• Menopause Symptoms

Gut Health in Menopause: The Secret Role of Gut Health

How to improve gut health in menopause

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When oestrogen (estrogen), progesterone and testosterone levels decline in women during menopause this can affect her gut microbiome diversity. Gut microbiome diversity is based on how many different strains of bacteria thrive within it which affects how the gut microbiome works. to support overall health.

The gut microbiome needs approximately 30g of fibre daily to maintain or improve it's diversity.

But how do these changes in our gut microbiota impact our health during menopause, and what role does our gut play in all of this? In this article, we’ll talk about the main health risks that come with menopause, why gut health is so important, and what we can do to stay healthy.

What's does the gut do?

Your gut is your personal chemistry lab with trillions of good and bad bacteria, other wise known as the gut microbiome. Gut microbiome vary from person to person. The microbiata (the different microbe populations present in your large intestine, including bacteria, archaea, and viruses) interact with each other converting your food into usable or bioavailable forms of nutrients.

These nutrients are transported to your heart, brain, sex organs, liver, kidneys, skin etc to keep them healthy and functioning. A healthy gut microbiome has an abundance of microbiata bacteria working together.

What is a healthy gut?

A healthy gut is one with a diverse range of strains of bacteria and viruses which, working together, help to keep our immune system working to fight off viruses and our overall health robust. A healthy gut contributes to keeping us free from intestinal inflammation, will keep us going to the loo regularly and gas and bloating to a minimum. A healthy gut microbiota will work to

  • Generate energy from food
  • Support our brain
  • Produce vitamins
  • Help to regulate hormones
  • Manage cholesterol
  • Protect us from disease
  • Increase our immunity levels

How do you know when you have an unhealthy gut?

An unhealthy gut is a gut which does not have a wide range of intestinal microbiota. If the gut microbiota lacks richness this can cause an environment which precedes illness as the 'system' isn't balanced and can't do it's job.

Symptoms of an unhealthy gut with a limited range of intestinal microbiota can be varied. Bowel movements may be infrequent ( constipation) or too loose ( diarrhoea) and the digestive system not working as well as it could which can result in a weakened immune system, inflammatory bowel disease, autoimmune disease, problems with the digestive tract and metabolic disease.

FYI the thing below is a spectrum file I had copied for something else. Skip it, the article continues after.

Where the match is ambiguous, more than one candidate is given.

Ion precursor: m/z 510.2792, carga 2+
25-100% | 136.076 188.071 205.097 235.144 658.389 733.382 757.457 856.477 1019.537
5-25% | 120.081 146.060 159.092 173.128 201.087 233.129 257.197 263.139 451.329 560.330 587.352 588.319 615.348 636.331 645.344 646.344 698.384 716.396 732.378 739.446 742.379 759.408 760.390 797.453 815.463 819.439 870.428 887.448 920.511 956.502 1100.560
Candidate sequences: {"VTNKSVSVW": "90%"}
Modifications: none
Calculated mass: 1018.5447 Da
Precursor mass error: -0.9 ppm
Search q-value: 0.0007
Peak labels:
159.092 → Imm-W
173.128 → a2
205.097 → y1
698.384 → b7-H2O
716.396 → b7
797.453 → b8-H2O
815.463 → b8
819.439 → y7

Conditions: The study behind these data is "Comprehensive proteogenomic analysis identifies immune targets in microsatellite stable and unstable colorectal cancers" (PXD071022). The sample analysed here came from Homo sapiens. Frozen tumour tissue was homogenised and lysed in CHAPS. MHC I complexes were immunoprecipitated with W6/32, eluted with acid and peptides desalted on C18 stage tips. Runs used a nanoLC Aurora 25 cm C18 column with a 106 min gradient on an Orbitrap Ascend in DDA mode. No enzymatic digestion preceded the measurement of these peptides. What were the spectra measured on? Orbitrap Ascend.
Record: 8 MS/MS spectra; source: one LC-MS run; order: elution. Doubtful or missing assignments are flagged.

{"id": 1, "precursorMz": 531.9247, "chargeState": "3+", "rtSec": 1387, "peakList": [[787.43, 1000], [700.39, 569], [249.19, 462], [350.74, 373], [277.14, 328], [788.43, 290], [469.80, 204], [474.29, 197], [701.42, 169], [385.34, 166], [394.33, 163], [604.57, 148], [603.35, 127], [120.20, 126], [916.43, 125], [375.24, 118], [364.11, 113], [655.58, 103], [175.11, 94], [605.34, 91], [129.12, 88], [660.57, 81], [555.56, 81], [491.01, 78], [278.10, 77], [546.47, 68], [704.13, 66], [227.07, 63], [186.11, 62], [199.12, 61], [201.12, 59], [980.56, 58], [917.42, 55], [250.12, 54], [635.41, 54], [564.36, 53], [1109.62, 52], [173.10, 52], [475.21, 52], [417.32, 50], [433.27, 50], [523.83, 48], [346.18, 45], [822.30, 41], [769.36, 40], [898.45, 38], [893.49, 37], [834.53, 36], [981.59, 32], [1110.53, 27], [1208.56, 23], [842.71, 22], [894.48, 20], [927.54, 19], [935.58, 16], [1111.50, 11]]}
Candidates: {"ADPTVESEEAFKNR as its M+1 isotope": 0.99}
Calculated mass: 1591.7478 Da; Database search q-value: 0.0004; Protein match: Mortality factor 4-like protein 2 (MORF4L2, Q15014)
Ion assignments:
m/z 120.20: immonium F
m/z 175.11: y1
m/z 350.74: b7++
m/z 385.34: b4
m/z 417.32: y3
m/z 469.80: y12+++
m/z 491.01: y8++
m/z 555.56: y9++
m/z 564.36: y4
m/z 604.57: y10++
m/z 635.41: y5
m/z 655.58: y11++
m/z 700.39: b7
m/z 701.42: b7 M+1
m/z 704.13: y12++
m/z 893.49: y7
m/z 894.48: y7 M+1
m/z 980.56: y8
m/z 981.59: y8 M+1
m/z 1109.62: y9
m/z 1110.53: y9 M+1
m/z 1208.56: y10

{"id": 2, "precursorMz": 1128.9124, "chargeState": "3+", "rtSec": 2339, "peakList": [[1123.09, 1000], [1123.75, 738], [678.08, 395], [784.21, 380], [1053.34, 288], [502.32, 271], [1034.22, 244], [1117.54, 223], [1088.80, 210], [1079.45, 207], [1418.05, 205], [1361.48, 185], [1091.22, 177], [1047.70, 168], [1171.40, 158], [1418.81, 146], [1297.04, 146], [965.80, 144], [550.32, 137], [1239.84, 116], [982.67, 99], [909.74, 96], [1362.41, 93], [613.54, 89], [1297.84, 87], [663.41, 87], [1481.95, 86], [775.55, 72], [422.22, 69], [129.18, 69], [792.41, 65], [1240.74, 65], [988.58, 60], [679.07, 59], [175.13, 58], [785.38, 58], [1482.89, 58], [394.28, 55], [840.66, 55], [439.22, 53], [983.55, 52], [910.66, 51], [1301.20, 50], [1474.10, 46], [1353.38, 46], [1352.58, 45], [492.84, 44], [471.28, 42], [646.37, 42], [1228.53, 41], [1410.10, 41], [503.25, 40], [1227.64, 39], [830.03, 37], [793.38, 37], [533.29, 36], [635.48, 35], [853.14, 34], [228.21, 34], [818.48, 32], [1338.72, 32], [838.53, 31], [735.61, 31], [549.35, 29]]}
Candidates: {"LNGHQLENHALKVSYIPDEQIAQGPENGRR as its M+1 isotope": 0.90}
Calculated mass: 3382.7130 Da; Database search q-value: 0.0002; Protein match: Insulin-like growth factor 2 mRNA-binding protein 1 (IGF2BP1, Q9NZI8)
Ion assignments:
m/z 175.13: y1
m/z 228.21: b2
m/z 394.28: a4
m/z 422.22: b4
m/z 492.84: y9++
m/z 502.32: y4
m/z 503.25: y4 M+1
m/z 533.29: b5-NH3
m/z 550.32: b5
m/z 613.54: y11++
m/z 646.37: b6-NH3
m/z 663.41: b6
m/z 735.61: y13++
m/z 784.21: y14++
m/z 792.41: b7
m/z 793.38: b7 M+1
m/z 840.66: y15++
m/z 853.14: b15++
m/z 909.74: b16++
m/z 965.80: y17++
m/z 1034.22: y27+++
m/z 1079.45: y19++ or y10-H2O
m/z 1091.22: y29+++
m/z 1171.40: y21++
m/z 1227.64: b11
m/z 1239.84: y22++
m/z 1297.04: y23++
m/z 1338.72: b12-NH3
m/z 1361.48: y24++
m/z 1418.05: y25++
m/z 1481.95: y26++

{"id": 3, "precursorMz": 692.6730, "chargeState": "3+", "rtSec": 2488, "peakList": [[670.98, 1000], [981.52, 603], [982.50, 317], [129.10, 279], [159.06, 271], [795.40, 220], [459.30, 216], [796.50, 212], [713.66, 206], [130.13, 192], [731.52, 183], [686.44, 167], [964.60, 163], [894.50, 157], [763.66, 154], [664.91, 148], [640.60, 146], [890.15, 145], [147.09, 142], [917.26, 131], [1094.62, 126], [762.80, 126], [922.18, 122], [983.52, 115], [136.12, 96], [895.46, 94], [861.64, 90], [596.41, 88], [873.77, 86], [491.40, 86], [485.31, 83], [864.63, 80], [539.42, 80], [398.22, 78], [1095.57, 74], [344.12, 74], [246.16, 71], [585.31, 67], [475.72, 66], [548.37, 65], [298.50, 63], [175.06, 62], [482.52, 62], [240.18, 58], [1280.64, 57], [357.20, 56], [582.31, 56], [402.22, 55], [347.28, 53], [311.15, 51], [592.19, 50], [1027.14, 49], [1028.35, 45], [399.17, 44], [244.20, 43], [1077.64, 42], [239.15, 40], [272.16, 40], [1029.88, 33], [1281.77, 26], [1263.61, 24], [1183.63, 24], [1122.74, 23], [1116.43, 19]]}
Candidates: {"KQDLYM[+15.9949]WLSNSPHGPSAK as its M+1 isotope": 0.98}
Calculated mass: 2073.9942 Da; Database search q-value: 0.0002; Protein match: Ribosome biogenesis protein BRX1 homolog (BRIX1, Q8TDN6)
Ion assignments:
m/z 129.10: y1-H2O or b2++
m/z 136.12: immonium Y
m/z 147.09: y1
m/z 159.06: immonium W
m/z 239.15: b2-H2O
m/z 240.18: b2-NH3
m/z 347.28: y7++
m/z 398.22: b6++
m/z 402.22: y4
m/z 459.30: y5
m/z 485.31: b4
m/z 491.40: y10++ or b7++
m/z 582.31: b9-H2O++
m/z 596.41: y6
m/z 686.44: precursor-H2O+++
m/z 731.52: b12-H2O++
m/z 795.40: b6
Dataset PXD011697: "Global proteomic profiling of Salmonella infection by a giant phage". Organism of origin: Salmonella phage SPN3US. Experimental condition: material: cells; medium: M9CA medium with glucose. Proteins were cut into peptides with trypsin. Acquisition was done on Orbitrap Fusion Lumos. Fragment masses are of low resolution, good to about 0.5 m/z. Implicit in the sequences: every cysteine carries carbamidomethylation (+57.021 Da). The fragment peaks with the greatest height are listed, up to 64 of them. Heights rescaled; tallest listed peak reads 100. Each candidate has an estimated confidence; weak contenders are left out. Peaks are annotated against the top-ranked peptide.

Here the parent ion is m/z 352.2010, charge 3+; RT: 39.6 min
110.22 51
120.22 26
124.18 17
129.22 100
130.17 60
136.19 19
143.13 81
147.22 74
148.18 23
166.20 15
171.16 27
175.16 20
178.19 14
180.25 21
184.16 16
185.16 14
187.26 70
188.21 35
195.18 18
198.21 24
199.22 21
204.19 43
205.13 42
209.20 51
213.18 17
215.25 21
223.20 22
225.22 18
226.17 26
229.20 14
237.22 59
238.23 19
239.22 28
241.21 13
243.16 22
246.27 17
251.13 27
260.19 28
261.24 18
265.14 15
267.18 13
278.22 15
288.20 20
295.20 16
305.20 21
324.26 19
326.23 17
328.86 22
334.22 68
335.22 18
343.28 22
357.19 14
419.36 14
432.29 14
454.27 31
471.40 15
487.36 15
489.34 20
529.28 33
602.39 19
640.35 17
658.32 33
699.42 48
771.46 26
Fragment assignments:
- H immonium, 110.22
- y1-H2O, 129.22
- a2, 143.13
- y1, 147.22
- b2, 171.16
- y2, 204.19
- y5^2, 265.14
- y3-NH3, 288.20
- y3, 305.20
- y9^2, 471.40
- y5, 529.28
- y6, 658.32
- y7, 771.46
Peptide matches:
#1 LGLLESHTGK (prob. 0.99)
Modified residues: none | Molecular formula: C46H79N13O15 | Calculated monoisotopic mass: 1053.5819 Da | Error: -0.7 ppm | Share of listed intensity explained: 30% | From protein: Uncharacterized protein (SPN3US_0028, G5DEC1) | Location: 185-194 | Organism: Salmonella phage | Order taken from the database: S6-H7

Overall health and mental health can suffer when there isn't enough beneficial bacteria which can be down to a diet with a lot of processed foods or antibiotics which can cause one or several key species to disappear from the community.

How does menopause affect gut health?

The gut microbiome is the collective name for the good and bad bacteria that live in the gut. The gut microbiome also benefits from the support of oestrogen ( estrogen) to keep it working well.

Studies such as this one have shown a link between menopause and the gut microbiome. It’s because gut microbiome diversity is linked to oestrogen levels.

Oestrogen helps the gut microbiome to thrive and the gut microbiome helps to distribute oestrogen around the body to support other bodily functions. When oestrogen starts to decline during menopause, so does gut bacteria diversity.

What is the Estrobolome - is that gut bacteria?

The estrobolome is a specific subset of gut microbes in the gut microbiome that influence the metabolism of oestrogen and is made up of over 50 strains of bacteria. These are collectively known as the estrobolome, and the estrobolome secretes an enzyme called β-glucuronidase which turns unavailable oestrogen (which would be excreted through the urine) into 'bioavailable' oestrogen which can be transported to oestrogen receptors throughout the body and used to support processes and functions the body needs to work well.

Post-menopause health risks

One recent study featured showed that women who have been through menopause had, on average, higher blood pressure, higher blood sugar levels, more body fat, chronic sleep disruption, and a greater chance of developing cardiovascular disease during and after menopause.

What’s really interesting, though, is that the research suggests all of these changes were found to be at least partially caused by the species of bacteria found inside the women’s microbiome. And that the decrease in hormones during menopause also had an effect on the gut bacteria.

Before we get into the importance of gut health, let’s take a closer look at some of these menopause associated health risks and why they occur.

Cardiovascular disease

You may be surprised to hear that heart attacks account for the deaths of about one-third of all females worldwide. Mortality rates due to cardiovascular disease amongst women are higher than rates amongst men and in fact, cardiovascular disease is the leading cause of death in women around the globe.

The prognosis for women is usually worse as well. Higher levels of visceral fat – the type of fat that accumulates inside the abdomen and around organs – puts us at increased risk. And, as we touched on earlier, this type of weight gain in menopause is extremely common in women.

Higher blood pressure

The hormonal changes responsible for menopause weight gain ( the decline of oestrogen) can also cause high blood pressure. This is because oestrogen promotes blood flow by keeping blood vessels open and supple, and when oestrogen levels drop, they can become harder and narrower.

Higher blood sugar levels

As oestrogen levels fall, the body can become less responsive to insulin – a condition known as insulin resistance. The main symptom of this is high blood sugar. And this can of course put women at increased risk of developing Type 2 Diabetes. Other risk factors, such as age, carrying more weight around the middle, and high blood pressure can also contribute to the development of diabetes.Diabetes and Menopause - What's The Link?

A diverse gut microbiome is good for overall health

The gut is where your hormones, vitamins and minerals are converted into bioavailable forms and from there distributed throughout the body. Making sure you keep that control centre well stocked with a diet rich in prebiotics and probiotics to nurture your good bacteria during menopause is good for your overall health and symptom management.

How can you get a healthier gut?